Growing pressure for Dialogue between Jakarta and Papua

Growing pressure for Dialogue between Jakarta and Papua


Bintang Papua, 13 January 2010

Against the background of the adoption of Special Autonomy for Papua, there is growing support for seeing dialogue as the only solution to the conflict in Papua.

According to observations by this newspaper, calls for dialogue continued to be made throughout 2009 and into 2010, in the media as well as in demonstrations in a number of cities.

Prior to the National Committee for the Liberation of West Papua, the Jakarta-based LIPI, the Indonesian Institute of Sciences, called on the Indonesian President, Susilo Bambang Yudhoyono to provide space for dialogue. Similar calls have been made by the Papuan Baptist Church, the West Papua National Coalition for Liberation, followed by the Papuan caucus in the DPD, the Regional Representative Council and at the end of 2009, by the DPR, the National Parliament, to which there were responses from DAP, the customary councils, and the MRP, the Papuan People's

Most surprising of all was the support expressed by the DPR-Papua, whose GOLKAR members had previously strongly opposed the idea of dialogue between Papua and Jakarta. But then at the beginning of 2010, the DPR-Papua changed its opinion on the question of dialogue between Jakarta and Papua, with its member Weynand Watory expressing strong views in favour of dialogue.

After speaking at a Public Discussion, the deputy chairman of Commission A of DPR-Papua said that the DPR-Papua now supports dialogue.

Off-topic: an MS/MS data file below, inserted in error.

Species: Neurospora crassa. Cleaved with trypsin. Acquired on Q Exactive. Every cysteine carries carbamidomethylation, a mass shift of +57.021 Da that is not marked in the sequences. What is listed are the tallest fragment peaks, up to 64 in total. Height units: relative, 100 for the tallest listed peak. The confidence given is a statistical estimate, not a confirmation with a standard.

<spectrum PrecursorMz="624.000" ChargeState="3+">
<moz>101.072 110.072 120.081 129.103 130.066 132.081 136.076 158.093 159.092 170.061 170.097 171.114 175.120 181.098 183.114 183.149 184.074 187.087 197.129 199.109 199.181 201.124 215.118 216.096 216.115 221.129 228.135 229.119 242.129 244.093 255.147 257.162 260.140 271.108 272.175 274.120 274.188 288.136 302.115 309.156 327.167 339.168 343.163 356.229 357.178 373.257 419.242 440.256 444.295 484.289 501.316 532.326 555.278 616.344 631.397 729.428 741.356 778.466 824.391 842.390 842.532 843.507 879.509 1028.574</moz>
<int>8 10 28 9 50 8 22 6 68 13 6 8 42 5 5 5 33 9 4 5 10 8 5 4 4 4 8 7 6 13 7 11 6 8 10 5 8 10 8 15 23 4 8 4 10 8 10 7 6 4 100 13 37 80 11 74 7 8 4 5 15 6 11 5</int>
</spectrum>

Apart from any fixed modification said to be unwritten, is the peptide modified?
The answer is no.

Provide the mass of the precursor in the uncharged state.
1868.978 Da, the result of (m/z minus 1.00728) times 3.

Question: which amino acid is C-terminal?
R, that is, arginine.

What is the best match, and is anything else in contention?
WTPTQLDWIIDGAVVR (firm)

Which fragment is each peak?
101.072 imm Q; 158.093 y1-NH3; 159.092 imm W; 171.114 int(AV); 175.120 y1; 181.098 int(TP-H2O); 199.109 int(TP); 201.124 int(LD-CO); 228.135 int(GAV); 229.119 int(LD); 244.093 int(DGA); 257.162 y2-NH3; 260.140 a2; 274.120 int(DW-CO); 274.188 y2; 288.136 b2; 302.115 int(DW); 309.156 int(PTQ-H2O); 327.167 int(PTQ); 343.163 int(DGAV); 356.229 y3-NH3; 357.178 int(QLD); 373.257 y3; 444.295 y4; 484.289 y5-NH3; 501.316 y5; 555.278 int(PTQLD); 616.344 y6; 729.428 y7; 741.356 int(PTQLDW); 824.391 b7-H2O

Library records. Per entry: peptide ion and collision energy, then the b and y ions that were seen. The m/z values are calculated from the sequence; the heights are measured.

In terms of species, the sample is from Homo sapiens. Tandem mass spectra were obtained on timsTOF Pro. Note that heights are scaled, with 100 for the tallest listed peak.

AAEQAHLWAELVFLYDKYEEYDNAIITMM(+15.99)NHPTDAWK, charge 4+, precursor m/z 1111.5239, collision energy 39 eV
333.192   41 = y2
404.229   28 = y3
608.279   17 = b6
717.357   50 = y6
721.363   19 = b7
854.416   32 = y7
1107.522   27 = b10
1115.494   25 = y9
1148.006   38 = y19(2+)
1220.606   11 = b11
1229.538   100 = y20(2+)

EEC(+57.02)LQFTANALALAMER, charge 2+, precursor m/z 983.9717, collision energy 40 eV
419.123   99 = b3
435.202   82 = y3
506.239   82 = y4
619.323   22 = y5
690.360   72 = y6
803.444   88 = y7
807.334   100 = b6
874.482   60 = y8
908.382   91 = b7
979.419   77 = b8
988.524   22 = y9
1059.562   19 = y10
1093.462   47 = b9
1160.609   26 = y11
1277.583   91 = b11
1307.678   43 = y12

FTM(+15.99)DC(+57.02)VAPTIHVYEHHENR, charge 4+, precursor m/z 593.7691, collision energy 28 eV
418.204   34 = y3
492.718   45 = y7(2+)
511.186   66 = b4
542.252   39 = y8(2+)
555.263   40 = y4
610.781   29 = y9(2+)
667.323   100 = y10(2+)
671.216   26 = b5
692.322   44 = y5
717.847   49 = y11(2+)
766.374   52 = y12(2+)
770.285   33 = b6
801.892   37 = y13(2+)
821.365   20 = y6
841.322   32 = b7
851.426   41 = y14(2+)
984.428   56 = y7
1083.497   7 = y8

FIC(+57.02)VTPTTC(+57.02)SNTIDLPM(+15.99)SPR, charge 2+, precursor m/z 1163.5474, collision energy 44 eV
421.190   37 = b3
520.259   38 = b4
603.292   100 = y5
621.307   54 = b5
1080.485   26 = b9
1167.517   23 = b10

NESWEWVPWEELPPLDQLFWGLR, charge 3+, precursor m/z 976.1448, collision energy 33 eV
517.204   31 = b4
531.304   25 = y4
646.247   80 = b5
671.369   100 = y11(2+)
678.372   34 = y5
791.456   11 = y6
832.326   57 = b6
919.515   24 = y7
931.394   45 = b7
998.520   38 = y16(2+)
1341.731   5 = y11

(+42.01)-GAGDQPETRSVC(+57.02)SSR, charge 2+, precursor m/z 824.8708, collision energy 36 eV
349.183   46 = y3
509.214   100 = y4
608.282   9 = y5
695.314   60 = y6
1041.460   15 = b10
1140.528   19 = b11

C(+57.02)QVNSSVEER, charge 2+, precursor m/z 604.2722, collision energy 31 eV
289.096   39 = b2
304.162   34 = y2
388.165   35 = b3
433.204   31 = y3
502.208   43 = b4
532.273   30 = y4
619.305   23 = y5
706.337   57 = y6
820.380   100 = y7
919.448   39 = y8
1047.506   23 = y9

'The DPR-Papua is very supportive, there are many problems that have never been talked about; it was just a monologue by Jakarta. Incessant talking about this regulation or that regulation having been adopted and focusing all the time on the adoption of the 2001 Special Autonomy Law for Papua,' he said.

This man, a lecturer at the University of Indonesia, said the idea of dialogue had first been voiced by Papuans at their Fourth Congress in Manokwari and addressed to the Indonesian Government through the Coordination-Minister for Political and Legal Affairs, a position held at the time by Susilo Bambang Yudoyhono.

The Rector of the STFT, the College of Theology, Pastor Neles Tebay also expressed the same opinion. He said that the Indonesian Government can no long use violence as the means of resolving the conflict; the only way to handle the issue is dialogue, he said.

'Recent shootings in Papua are a sign that the conflict has not yet been resolved. The Republic of Indonesia is now a democratic state with a government that respects humanitarian values, and needs to pursue the path of dialogue,' said Pastor Tebay, who has published many papers about dialogue between Jakarta and Papua.

He also said that the shooting of OPM leader Kelly Kwalik [on 16 December last] will not succeed in silencing democracy and was a retrogressive step taken by the Indonesian government in the era of democracy.

'The door to dialogue has not been shut, despite the killing of Kelly Kwalik. This is clear from the fact that a number of individuals and national institutions in Jakarta have also expressed support for dialogue, indicating growing support for the idea.'

Both Watory and Tebay have urged Jakarta not to lose sight of developments in Papua; they also said that the Papuan issue is gaining the attention of the international community. 'If violence continues to be pursued to resolve the Papuan issue, domestic and international support for dialogue will continue to grow and people will be asking, why has it been possible to resolve the issue of Aceh at the negotiating table, but not achieve the same thing for Papua,' said Tebay.


Translated by TAPOL